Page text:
Drawing While Black
The different ways in which the media portrays a particular group, communities, ideas or topics are essential to the building of an identity of an individual. People are influenced consciously or unconsciously by the things they see, read or listen to. The portrayal of black people in the mediums of art such as paintings, drawings, illustrations, comics, cartoons has stirred controversies because the race is either portrayed as ghetto, poor and rarely ever in control of their own stories, which begs the question of influence via media on black people if the essence of the people is never fully captured.
In his recent video The Story of O.J. from the album 4:44, Jay Z takes a stand on the representation of black people through images of racist archetypes as well as images of slave auctions, lynchings, and burning crosses. Black artists all over the globe have taken up the torch to create a different reality from the one they live in now and so is the social movement #DrawingWhileBlack.
On the 15th of September, the movement started on Twitter to appreciate black artists and showcased a plethora of talented artists. One of the participants, Obaseun Ogunkeye describes the effects of the hashtag saying, “It’s made me realise that children, like the boy I was, need other people to look up to, who look just like them, who know and can teach them how to express themselves artistically…”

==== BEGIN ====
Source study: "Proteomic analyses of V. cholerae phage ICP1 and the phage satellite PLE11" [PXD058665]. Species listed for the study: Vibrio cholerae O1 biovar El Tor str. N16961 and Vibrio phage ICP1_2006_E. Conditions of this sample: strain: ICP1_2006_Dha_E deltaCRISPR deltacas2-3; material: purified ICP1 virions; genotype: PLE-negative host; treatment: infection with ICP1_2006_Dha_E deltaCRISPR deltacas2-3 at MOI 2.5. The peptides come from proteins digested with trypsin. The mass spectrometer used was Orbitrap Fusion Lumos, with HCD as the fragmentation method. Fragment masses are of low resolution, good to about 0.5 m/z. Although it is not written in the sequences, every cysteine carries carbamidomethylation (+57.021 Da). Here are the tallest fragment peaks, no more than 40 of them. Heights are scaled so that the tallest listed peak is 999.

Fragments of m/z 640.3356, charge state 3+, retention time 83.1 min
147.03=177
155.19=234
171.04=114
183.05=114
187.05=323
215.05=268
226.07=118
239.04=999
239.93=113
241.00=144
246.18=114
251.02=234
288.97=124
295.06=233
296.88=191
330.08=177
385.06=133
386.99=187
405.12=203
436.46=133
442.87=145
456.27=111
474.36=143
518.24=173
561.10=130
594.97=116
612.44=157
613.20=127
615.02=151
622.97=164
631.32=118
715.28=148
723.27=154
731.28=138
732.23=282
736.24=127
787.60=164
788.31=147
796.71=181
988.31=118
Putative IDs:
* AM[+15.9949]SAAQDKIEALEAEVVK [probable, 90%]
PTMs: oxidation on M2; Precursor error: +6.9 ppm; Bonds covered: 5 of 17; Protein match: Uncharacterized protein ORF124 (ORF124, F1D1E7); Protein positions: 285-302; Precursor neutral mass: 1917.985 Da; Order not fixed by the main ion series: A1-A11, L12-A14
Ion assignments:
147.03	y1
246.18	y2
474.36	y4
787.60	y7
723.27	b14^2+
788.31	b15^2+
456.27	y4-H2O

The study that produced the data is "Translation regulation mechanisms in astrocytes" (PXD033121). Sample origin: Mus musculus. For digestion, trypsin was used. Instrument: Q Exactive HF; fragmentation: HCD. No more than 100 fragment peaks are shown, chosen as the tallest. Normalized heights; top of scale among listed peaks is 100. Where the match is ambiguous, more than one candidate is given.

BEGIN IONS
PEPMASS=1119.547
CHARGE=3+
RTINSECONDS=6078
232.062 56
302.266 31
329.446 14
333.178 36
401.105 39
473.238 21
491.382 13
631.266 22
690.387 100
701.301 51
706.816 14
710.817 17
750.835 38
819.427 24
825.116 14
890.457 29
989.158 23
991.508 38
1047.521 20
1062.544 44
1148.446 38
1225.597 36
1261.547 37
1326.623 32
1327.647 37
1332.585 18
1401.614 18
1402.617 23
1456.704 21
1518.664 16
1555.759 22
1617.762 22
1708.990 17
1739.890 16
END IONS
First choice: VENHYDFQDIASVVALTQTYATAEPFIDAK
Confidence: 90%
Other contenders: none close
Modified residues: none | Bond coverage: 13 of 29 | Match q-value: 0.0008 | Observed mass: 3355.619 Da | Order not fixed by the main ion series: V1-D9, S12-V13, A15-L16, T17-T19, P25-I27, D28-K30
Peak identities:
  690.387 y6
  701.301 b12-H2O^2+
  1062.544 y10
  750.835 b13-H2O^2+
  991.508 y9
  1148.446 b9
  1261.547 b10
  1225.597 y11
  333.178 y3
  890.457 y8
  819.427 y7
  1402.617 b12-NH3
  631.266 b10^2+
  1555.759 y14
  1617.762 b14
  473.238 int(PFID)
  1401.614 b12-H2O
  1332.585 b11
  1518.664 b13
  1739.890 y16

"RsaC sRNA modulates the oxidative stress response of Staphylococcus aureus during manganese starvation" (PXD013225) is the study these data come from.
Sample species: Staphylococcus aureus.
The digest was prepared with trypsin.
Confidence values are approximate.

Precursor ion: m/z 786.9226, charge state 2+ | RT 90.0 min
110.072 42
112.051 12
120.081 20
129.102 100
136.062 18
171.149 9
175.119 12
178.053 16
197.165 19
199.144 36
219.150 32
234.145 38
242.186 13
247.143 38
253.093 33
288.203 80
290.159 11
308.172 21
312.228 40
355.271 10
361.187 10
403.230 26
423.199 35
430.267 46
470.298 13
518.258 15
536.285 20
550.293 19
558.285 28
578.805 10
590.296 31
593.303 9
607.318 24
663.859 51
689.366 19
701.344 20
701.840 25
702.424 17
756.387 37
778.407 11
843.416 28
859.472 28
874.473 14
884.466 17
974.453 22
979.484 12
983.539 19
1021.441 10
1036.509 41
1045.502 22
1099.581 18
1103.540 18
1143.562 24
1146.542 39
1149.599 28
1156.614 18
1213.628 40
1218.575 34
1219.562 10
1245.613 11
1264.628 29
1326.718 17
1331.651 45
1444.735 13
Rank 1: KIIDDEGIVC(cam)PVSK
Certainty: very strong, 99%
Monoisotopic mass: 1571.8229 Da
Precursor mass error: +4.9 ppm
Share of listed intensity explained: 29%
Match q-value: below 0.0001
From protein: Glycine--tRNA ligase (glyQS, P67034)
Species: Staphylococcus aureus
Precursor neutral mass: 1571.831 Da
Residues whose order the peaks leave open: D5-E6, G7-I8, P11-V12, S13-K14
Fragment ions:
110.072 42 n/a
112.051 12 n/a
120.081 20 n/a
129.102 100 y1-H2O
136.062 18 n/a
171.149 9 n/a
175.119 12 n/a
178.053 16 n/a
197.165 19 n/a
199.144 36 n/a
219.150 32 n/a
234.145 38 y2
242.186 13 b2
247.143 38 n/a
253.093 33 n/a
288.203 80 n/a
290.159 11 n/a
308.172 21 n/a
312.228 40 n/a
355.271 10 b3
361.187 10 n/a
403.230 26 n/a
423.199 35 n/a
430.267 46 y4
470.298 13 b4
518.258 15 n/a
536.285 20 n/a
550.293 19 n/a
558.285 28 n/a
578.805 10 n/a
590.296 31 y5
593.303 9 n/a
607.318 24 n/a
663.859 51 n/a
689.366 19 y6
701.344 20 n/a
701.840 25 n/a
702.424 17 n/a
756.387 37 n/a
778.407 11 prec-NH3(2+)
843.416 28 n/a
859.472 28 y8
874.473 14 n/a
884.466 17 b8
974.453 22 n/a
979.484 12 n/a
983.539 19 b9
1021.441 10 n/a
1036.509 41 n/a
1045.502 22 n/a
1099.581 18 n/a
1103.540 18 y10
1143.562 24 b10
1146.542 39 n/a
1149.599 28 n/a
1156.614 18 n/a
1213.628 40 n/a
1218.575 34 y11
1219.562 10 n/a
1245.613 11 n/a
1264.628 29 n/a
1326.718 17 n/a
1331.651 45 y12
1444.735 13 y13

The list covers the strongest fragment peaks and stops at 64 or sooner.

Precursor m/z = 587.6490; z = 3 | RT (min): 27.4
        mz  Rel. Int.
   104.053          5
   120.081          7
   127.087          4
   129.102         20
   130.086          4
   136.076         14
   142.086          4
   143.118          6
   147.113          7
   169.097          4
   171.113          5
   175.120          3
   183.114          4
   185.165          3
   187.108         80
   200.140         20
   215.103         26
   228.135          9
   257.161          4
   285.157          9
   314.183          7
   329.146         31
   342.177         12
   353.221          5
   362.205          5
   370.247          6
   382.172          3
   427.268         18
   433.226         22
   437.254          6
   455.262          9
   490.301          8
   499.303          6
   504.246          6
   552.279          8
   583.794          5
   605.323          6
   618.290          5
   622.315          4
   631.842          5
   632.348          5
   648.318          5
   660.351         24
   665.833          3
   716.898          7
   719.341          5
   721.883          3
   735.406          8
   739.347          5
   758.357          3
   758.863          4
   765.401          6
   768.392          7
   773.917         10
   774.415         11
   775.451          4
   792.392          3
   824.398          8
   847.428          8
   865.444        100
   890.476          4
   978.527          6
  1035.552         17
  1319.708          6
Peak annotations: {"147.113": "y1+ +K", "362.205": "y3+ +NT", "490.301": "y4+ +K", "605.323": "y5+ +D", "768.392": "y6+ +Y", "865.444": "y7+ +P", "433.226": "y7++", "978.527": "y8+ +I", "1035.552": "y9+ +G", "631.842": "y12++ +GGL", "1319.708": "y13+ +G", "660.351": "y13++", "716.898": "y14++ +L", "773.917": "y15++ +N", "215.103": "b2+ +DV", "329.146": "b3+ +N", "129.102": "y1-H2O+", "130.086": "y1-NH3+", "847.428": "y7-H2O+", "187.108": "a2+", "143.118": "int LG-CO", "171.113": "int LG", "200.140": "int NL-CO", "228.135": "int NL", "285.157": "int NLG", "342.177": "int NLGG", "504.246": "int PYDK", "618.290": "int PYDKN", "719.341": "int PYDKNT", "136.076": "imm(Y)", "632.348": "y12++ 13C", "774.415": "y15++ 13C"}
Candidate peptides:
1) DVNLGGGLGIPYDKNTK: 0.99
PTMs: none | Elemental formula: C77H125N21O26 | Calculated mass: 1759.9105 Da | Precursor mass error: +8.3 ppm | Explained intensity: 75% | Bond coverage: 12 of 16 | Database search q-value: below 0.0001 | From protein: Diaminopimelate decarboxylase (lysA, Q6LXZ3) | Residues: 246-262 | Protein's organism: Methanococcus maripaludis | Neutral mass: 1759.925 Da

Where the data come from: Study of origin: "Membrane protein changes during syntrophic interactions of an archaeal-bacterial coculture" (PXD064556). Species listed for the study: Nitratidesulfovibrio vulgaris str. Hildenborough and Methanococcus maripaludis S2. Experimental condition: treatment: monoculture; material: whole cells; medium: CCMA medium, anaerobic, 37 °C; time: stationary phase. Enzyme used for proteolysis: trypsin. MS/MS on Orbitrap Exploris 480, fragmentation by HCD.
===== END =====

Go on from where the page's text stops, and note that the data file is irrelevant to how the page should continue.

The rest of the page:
The movement which wouldn’t be needed in an ideal society exists skin colour and origin have hindered the progress of a given race who are equally talented as any other race in the world. Ogunkeye when asked on what it means to draw while black says, “It is a declaration that I, as an artist, have the ability, the imagination and the drive to create entire worlds with my own two hands, and I will not be ignored because of the circumstances of my birth or the hue of my skin, in industries that have historically done just that.”
Another participant of the movement, Yasmin Damulak who describes her major inspiration as women and hopes to use her art to: “Portray the strength of the African woman and the everyday challenges we face.” Damulak describes the effect of the movement as great, “In the space of two days I’ve gotten a bunch of jobs and quite a bit of support from strangers. It’s refuelled my drive for digital art…” she says.
Another participant, Omojo Ajilima-Isaac says, “Race and skin colour has never been an issue for me as an artist.” On the other hand, Renua Giwa-Amu describes drawing while black as, “An acknowledgement of the fact that blackness is significantly mis/underrepresented in mainstream fine-art.”
The struggles of these artists are different. For some, it has given them a voice and justifying their artistic purpose. For others, it only fuelled an identity they know and are comfortable with.
At the end of the day, it has created different effects and conversations in the lives of artists, upcoming artist and the general public on a sector of the art community that is barely seen. Hopefully, it will also plant seeds of the need for diversity of representation in media.